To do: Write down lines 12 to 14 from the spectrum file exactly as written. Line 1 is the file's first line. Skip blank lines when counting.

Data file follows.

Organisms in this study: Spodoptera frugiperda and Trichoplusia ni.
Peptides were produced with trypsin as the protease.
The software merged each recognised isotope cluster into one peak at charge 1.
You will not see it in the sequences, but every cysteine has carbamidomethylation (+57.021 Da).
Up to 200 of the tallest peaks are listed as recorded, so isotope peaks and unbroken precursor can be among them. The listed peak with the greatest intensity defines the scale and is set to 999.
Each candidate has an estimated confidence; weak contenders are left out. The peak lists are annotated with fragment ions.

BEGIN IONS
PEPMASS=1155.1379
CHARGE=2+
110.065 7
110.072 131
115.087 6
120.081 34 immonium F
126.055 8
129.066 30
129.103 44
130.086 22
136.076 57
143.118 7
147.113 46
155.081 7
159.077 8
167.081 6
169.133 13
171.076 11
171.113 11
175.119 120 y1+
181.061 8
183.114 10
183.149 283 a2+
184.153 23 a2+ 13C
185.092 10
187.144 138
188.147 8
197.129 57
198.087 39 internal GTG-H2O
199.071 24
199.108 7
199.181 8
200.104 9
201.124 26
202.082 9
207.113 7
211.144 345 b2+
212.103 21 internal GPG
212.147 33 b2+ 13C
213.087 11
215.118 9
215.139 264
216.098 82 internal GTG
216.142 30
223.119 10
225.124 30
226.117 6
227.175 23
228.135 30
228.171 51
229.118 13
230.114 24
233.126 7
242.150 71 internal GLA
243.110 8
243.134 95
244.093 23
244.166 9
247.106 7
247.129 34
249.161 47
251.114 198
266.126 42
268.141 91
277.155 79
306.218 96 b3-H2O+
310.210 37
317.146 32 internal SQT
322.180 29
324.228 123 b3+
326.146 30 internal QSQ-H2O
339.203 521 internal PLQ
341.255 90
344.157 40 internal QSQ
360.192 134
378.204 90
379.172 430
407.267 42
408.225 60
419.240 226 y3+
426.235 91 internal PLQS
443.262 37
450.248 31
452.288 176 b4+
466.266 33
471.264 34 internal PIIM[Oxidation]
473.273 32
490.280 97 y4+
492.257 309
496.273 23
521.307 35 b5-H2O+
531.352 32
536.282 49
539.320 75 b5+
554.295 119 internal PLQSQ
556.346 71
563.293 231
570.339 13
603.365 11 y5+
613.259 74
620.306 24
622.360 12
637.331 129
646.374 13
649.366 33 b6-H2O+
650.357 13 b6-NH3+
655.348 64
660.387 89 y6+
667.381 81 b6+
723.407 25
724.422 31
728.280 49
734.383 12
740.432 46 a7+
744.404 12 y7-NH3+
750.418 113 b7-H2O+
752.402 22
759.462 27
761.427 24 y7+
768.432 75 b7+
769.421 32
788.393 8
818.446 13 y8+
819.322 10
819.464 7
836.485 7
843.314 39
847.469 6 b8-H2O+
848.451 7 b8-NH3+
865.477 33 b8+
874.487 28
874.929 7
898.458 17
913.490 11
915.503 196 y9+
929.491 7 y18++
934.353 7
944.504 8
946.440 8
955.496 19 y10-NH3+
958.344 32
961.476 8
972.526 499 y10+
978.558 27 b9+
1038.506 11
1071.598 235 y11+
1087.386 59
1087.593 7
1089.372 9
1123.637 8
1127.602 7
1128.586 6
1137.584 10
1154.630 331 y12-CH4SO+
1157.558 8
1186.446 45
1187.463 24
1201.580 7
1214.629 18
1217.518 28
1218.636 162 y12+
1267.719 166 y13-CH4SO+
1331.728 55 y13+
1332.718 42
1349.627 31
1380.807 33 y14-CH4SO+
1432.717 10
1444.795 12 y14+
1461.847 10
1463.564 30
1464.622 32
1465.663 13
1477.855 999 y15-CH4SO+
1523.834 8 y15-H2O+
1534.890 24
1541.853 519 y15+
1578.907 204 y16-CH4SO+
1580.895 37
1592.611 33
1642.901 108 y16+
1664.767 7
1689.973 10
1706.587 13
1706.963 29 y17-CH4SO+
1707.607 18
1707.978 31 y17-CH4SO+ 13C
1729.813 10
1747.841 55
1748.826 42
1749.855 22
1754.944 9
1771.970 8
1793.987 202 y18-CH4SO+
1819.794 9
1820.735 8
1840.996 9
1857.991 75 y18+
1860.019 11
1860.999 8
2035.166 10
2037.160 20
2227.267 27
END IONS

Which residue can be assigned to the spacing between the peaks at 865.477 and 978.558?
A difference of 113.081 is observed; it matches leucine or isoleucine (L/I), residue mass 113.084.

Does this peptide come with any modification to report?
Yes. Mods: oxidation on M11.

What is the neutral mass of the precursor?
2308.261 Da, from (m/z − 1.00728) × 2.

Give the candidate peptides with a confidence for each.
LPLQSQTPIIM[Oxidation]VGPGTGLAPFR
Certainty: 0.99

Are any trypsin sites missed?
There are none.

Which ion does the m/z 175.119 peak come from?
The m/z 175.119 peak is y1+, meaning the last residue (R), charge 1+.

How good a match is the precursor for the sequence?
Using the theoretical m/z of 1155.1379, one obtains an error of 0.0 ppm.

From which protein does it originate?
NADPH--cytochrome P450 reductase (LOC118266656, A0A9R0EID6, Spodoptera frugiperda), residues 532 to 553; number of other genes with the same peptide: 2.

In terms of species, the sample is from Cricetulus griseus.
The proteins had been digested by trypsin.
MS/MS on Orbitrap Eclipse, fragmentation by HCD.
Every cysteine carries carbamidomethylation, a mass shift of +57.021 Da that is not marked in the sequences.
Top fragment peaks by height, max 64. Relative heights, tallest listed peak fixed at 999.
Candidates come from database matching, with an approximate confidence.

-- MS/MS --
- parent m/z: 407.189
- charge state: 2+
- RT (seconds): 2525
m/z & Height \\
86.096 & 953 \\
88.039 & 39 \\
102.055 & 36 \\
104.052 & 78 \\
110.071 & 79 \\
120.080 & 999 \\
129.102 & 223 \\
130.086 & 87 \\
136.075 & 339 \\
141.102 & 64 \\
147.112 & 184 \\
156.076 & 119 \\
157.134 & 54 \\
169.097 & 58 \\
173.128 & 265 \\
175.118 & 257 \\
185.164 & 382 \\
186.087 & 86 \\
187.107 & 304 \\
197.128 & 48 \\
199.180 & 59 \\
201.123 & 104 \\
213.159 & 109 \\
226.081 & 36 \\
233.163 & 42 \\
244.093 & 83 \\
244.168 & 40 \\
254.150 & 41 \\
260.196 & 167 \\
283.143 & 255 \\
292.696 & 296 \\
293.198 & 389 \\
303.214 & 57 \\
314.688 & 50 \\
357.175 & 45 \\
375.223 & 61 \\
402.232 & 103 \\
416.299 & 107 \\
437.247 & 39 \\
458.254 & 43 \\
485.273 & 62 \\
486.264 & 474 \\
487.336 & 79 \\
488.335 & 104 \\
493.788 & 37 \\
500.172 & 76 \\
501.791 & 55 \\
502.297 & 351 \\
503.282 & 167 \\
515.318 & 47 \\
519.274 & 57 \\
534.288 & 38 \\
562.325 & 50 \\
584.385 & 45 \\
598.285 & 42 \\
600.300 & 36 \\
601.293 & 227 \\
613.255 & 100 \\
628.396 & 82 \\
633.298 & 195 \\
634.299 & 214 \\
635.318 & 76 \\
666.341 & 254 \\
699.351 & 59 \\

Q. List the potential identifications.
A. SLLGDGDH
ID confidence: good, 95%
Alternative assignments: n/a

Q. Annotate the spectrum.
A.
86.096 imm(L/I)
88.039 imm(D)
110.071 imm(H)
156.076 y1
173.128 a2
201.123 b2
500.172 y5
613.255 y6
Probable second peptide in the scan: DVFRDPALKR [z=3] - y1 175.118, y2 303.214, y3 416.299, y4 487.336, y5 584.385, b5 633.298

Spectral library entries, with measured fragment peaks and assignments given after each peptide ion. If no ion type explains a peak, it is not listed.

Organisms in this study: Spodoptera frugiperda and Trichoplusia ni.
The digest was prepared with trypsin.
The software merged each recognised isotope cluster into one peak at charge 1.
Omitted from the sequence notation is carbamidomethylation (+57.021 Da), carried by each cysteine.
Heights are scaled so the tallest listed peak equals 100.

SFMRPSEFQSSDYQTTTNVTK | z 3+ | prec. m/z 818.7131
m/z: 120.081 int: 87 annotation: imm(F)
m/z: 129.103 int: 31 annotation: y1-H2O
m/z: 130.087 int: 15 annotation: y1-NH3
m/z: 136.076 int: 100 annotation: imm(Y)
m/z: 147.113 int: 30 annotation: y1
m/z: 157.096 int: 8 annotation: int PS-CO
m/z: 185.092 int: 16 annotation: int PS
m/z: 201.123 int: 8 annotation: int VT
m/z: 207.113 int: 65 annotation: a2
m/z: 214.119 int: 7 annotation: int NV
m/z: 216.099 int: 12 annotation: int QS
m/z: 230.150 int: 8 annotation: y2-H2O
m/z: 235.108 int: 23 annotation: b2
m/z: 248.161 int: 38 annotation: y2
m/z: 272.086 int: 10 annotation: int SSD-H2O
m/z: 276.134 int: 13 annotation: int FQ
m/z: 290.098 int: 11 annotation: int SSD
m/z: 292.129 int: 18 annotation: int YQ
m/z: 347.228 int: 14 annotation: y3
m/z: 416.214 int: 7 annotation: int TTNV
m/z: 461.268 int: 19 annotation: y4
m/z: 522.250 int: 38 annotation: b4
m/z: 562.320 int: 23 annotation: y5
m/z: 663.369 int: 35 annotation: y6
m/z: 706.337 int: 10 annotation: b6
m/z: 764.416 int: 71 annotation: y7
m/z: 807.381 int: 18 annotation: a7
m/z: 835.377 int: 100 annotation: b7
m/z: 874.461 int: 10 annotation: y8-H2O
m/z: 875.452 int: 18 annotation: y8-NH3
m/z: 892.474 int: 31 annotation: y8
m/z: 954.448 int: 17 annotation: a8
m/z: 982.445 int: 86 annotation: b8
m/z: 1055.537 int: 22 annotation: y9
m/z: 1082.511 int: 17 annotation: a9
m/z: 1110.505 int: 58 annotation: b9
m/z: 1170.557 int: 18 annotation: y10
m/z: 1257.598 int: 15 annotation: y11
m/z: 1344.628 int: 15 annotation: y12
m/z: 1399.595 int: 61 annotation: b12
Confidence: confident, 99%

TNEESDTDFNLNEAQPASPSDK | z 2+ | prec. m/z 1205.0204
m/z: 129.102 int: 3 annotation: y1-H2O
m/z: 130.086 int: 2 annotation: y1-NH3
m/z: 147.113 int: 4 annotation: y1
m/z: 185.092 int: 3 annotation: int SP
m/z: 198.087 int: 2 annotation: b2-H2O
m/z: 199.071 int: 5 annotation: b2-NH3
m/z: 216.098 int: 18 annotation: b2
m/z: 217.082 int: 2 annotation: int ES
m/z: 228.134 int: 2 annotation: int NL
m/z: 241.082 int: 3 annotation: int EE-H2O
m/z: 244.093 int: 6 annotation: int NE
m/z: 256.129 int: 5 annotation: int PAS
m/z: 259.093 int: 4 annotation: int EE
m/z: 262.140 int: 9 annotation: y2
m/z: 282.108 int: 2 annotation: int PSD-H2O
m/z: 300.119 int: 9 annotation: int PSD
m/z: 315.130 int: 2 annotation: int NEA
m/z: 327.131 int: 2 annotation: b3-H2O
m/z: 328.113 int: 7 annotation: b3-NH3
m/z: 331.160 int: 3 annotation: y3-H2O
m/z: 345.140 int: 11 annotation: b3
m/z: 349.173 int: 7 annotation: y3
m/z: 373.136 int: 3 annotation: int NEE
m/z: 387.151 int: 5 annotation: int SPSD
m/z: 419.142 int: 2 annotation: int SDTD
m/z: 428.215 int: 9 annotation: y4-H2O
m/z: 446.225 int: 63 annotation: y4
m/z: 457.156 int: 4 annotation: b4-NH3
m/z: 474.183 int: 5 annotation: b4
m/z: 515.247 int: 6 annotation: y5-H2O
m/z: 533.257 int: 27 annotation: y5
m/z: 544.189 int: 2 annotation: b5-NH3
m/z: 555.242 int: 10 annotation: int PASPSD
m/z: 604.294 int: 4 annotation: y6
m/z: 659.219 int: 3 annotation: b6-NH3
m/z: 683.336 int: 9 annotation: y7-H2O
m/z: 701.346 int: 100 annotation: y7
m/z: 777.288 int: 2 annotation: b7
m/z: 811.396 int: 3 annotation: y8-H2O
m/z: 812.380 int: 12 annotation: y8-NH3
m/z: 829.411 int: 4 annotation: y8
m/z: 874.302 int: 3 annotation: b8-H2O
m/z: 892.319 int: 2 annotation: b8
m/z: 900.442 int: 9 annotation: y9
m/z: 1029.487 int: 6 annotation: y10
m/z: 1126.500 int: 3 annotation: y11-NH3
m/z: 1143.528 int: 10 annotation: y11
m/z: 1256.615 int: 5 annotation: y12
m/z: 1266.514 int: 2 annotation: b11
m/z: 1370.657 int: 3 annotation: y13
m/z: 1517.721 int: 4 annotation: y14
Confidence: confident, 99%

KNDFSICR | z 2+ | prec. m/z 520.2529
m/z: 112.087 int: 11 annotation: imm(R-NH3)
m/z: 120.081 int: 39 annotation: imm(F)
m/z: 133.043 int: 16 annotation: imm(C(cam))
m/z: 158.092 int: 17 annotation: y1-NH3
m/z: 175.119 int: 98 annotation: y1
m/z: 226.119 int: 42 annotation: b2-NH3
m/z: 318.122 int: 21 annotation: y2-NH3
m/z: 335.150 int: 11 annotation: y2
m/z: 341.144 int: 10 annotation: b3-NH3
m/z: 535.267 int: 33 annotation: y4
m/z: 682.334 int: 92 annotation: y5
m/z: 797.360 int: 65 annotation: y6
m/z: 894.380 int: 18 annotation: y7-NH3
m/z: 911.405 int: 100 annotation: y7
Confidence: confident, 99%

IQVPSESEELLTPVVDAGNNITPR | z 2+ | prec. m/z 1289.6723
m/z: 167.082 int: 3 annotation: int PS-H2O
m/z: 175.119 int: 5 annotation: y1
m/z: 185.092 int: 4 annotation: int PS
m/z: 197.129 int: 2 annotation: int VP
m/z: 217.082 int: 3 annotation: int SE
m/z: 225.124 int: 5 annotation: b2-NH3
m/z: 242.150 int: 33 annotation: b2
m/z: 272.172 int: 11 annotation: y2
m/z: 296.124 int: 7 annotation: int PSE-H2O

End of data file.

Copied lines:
115.087 6
120.081 34 immonium F
126.055 8